"A poignant and revealing look into the mind of an alcoholic . . . . one of the best memoirs I've read. . . . [a] tour de force."―The Huffington Post

"This is a must-read for recovering addicts; for women susceptible to the glamour of being modern and independent; for anyone who has had a difficult past, and who wants to heal, but who wants mostly to laugh at themselves. Basically, we should all be reading Blackout this summer (and wishing the incredibly smart and candid Hepola was our BFF)."―Bustle

"Alcoholism is a difficult subject to tackle, but Sarah Hepola does so with grace and candor in this memoir about her own struggle with addiction. . . . Captivating and inspiring."―Bookish

"The writing is incredibly smart and maintains a level of intensity you don't often find in long-form memoirs....BLACKOUT is an enthralling interrogation of a life. Even the most banal moments are beautiful, elevated, and resonate across the human experience."―The Rumpus

"The book makes a case for toughness as both a valuable alternate default for women as well as a terrific conduit to self-destruction-just as much as vulnerability, and perhaps even more so. . . . Her style is bright, salty, cutting."―Jezebel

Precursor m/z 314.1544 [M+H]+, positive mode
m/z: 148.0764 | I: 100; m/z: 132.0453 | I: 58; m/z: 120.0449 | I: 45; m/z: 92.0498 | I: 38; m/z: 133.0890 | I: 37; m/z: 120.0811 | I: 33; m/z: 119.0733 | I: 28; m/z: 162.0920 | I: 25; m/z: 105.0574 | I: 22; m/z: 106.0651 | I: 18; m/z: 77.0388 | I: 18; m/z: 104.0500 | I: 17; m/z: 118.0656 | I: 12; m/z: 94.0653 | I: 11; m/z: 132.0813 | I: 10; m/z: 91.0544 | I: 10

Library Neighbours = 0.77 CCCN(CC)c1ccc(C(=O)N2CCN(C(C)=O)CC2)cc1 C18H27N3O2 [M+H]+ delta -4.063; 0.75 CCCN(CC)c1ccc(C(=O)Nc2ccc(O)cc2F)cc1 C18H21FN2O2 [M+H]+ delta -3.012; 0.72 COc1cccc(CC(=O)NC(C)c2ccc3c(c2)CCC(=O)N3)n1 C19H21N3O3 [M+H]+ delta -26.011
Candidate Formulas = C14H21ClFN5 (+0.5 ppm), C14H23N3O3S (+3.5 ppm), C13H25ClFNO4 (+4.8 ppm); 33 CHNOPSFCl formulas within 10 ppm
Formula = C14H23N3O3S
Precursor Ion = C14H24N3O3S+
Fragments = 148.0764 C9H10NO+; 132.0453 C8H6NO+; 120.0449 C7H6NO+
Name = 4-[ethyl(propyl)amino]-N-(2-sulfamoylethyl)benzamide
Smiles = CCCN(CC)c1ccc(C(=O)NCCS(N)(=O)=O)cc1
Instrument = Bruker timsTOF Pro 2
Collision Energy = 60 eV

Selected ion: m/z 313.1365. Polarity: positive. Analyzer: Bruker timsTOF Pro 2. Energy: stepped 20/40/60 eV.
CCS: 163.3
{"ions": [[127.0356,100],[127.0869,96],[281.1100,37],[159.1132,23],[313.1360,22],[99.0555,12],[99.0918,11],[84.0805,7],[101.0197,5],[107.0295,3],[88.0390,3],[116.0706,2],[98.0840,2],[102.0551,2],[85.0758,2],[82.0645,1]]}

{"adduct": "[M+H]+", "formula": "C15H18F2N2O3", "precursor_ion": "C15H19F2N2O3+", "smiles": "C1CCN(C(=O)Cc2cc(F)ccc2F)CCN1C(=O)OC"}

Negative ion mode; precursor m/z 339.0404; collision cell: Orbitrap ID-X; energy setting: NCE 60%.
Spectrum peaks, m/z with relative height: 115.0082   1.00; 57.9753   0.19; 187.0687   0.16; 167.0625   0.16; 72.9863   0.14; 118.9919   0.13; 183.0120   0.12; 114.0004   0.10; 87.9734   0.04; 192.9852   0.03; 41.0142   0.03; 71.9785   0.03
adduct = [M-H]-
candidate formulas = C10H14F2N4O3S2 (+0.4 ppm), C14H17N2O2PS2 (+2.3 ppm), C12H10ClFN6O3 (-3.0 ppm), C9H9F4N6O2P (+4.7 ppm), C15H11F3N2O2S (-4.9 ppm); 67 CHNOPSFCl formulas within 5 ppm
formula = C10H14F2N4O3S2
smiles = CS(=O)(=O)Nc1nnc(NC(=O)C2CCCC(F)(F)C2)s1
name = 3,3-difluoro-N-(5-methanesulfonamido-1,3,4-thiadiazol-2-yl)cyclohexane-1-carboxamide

"Revelatory. . . . [Hepola] isn't trying to shock us, though her book is one part gross to four parts engrossing; she is merely painting an honest Portrait Of The Artist As A Young Drunk. And then, without the help of either Prince Charming or Jesus, she saves herself, for no other reason than because it's time."―Flavorwire

"A razor-sharp memoir that reveals the woman behind the wine glass. . . . Modern, raw, and painfully real-and even hilarious. As much as readers will cry over the author's boozy misadventures-bruising falls down marble staircases, grim encounters with strangers in hotel rooms, entire evenings' escapades missing from memory-they will laugh as Hepola laughs at herself, at the wrongheaded logic of the active alcoholic who rationalizes it all as an excuse for one more drink. . . . Hepola moves beyond the analysis of her addiction, making this the story of every woman's fight to be seen for who she really is. . . . Her honesty, and her ultimate success, will inspire anyone who knows a change is needed but thinks it may be impossible. A treasure trove of hard truths mined from a life soaked in booze."―Kirkus Reviews (starred review)

"Her true bravery emerges in this memoir's witty candor. . . . her own sobriety is as funny and fearless as her drinking days. . . . A rollicking and raw account of binge-drinking, blacking out and getting sober."―BookPage

"The story of a rising star's journey of self-destruction and realization, BLACKOUT is gripping, alternately excruciating and funny, scary and hopeful, and beautifully written. I loved it."―Anne Lamott, author of Small Victories and Traveling Mercies